Category Archives: Photography

Creative Juice #130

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Creative Juice #130

Beautiful things to admire or make.

  1. Fish made out of junk.
  2. Winter in beautiful Romania.
  3. Oscars fashions from years back.
  4. Beautiful Zentangles.
  5. Quilt tutorial: Teresa Down Under teaches how to make Delectable Mountain blocks and how to arrange them to create different kinds of quilts.
  6. What matters most to an artist?
  7. Like donuts? Wonderful watercolor tutorial.
  8. Your cat needs a ladder.
  9. Mardi Gras, but different.
  10. El Alto’s architecture is over the top.
  11. Free quilt patterns to make for St. Patrick’s Day. (Well, maybe for next Patrick’s Day!)
  12. These beautiful wedding dresses and bridal head dresses almost make me want to get married all over again.

Wordless Wednesday: Desert Landscaping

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I think this is a creosote bush.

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Cacti + rocks = landscaping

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Peaceful outdoor seating. I want to relax here.

Creative Juice #129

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Creative Juice #129

Dream, gather inspiration, and create!

  1. Zoology anatomy lesson.
  2. A knitting designer shares some of her sketches.
  3. How artists deal with the pain of lost love.
  4. Life in the 1800s beautifully captured by Mary Ellen Best.
  5. When photographer Omar Robles went home to Puerto Rico, he was so shocked by the devastation and abandoned buildings (aftermath of Hurricane Maria) that he photographed dancers against the background of ruins.
  6. You don’t need lots of room for a book nook.
  7. Tips from a street photographer.
  8. The gorgeous illustrations of Kayla Herren.
  9. If you want to move a big rock over 100 miles, be prepared to apply for a lot of permits.
  10. Many variations on the iconic face of the New Yorker.
  11. Sketches from Disneyland.
  12. Beautiful Bulgarian folk dances. (I’d rather be dancing!)

In the Meme Time: What to Look for in a Meme Photo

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In the Meme Time: What to Look for in a Meme Photo

I love memes! And I love making them. I post one every Friday. Here are some of my favorites.

But I rarely take photos with meme potential.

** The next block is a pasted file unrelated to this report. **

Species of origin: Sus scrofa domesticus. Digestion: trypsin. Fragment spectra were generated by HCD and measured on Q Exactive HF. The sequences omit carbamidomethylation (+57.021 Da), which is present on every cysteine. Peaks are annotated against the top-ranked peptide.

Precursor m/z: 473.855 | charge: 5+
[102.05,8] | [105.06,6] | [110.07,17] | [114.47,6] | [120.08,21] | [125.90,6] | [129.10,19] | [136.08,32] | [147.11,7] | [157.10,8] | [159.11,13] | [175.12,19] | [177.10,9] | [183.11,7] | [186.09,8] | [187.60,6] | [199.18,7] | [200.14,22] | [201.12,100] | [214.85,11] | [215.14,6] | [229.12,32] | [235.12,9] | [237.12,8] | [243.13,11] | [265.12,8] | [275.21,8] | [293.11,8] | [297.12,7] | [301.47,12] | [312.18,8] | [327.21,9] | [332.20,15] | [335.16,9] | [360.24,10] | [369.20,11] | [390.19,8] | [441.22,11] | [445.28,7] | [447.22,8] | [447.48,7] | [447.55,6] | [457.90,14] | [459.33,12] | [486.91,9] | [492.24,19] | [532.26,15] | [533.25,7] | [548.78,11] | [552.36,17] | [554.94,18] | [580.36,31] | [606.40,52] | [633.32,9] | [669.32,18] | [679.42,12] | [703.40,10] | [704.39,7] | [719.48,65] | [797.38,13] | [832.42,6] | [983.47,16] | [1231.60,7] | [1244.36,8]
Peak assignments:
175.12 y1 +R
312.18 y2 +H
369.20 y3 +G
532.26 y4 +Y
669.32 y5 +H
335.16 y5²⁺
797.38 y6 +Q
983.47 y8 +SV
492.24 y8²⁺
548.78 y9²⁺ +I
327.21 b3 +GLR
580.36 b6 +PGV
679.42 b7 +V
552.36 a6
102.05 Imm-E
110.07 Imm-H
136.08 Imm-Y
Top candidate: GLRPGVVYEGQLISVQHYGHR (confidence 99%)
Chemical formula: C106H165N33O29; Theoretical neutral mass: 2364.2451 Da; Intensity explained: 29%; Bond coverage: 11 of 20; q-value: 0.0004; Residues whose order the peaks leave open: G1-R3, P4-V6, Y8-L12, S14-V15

Usually, if I have a phrase I want to make into a meme, I go to Unsplash, Stocksnap, or Pixabay and do a search for a picture related to my words. For example, if I want to make a meme about music, I might search for musical instruments. Or if I have a quote for Memorial Day, I might look for a picture of the American flag or a military cemetery.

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Once I’ve found a number of photos that illustrate my meme’s topic, I look for a good location for words. Usually that means a lighter area. On a landscape photo, that may be the sky (as in the photo above) or a large area of snow. Or maybe a good-sized section of dark wall that will contrast with light-colored lettering. Or a benign background, such as the photo of Jax, our granddoggie, below.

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This week’s Photo a Week challenge is for photos that would make a good meme background. I’m going to make it a long-term challenge; whenever I’m out taking pictures, I’ll try to take a few with memes in mind.

Wordless Wednesday: Palmlets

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Hiking Different Trails at South Mountain Park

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Hiking Different Trails at South Mountain Park

I’ve been back to South Mountain Park three times since I last posted about it. My first visit back, I hiked further along the Kiwanis Trail. But after a while, I couldn’t tell where the trail led; it wasn’t clearly marked. I turned to retrace my steps, and I couldn’t remember which way I’d come up. Luckily, a little old man and his wife appeared, coming down, and I watched where they stepped. It was tricky, harder than coming up. They wanted to wait for me, but I told them to go on–I’d be awhile. I did catch up to them again–much later.